applications of -spell- are to data which are time series. (If they
are not -tsset-, then they cannot be -tsset- very easily.)

However, -spell- has it stands has two main disadvantages:

a. Its name affords Kit Baum intermittent opportunities to make
various
jokes comparing Harry Potter and myself. (The last such comment was a
travesty of the facts, but I am bound by a disclosure agreement from
saying more until book #5 appears.)

b. Less seriously, it doesn't actually sit well with -tsset- and use
of
time series operators. It seems as if it should be compatible with
them,
but it isn't, because of changes it produces to the sort order of
observations (which now I would declare to be bad style).

In short, I revisited -spell- and made it compatible with, indeed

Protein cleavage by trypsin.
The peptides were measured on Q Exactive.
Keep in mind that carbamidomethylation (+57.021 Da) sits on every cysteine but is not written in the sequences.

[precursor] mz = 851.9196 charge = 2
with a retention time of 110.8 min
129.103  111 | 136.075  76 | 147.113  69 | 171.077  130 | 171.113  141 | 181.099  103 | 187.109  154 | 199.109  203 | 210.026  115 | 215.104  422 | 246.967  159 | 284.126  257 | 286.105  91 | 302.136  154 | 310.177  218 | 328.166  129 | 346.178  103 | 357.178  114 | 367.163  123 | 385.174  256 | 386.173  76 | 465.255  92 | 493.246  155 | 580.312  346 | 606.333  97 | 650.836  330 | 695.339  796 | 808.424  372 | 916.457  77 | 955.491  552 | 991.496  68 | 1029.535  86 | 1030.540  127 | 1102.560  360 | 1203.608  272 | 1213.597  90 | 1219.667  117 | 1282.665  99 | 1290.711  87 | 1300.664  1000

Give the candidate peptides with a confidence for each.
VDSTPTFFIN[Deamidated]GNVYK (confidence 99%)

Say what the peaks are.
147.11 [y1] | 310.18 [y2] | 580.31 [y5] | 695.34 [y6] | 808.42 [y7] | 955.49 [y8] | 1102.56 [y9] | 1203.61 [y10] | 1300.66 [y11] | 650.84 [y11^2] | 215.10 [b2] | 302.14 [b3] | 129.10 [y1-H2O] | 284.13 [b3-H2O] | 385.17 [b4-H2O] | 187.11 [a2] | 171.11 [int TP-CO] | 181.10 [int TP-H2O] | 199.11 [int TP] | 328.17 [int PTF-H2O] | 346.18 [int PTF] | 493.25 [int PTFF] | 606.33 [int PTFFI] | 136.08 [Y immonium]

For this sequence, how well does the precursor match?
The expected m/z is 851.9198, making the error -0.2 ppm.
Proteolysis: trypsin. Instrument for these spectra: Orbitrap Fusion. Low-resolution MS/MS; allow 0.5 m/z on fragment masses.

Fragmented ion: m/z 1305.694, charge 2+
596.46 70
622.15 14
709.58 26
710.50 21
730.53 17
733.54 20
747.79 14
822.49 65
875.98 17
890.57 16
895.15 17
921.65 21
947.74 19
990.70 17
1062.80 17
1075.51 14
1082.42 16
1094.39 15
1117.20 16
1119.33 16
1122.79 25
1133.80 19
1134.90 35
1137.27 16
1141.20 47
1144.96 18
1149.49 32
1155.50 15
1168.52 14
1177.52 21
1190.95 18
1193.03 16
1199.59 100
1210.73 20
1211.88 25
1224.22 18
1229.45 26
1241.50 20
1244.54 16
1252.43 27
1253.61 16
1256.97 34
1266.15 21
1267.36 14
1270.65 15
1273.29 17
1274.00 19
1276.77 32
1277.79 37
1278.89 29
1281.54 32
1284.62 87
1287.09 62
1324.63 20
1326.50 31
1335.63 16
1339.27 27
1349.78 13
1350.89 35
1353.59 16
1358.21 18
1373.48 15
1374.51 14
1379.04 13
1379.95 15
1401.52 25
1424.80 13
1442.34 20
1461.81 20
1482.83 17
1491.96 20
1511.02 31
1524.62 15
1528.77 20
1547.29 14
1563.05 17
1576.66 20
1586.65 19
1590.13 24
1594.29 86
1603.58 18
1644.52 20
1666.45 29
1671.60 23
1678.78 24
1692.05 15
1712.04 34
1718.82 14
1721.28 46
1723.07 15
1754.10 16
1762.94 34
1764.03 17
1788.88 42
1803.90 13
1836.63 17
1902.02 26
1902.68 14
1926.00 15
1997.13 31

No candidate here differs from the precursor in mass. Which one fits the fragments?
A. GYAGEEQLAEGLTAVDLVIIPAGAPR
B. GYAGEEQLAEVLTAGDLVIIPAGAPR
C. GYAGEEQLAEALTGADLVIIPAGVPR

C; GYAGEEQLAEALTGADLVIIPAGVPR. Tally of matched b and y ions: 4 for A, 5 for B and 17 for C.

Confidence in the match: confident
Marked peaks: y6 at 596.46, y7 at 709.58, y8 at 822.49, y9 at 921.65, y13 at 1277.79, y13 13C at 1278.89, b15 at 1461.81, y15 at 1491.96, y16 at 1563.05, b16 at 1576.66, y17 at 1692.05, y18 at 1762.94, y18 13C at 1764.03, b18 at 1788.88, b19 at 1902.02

dependent on, a prior -tsset-. At the same time, I simplified it.  My
original co-author Richard Goldstein is recast in the role of
grandparent, with all that that implies.

-tsspell- examines the data, which must be -tsset- time series, to
identify spells or runs, which are contiguous sequences defined by
some
condition.  -tsspell- generates new variables:

(1) indicating distinct spells (0 for not in spell, or integers 1 up);

(2) giving sequence in spell (0 for not in spell, or integers 1 up);
and

(3) indicating whether observations occur at the end of spells (0 or
1).

By default, these variables will be called _spell, _seq and _end.

If the data are panel data, all operations are automatically performed
separately within panels.

There are four ways of defining spells in -tsspell-.

First, given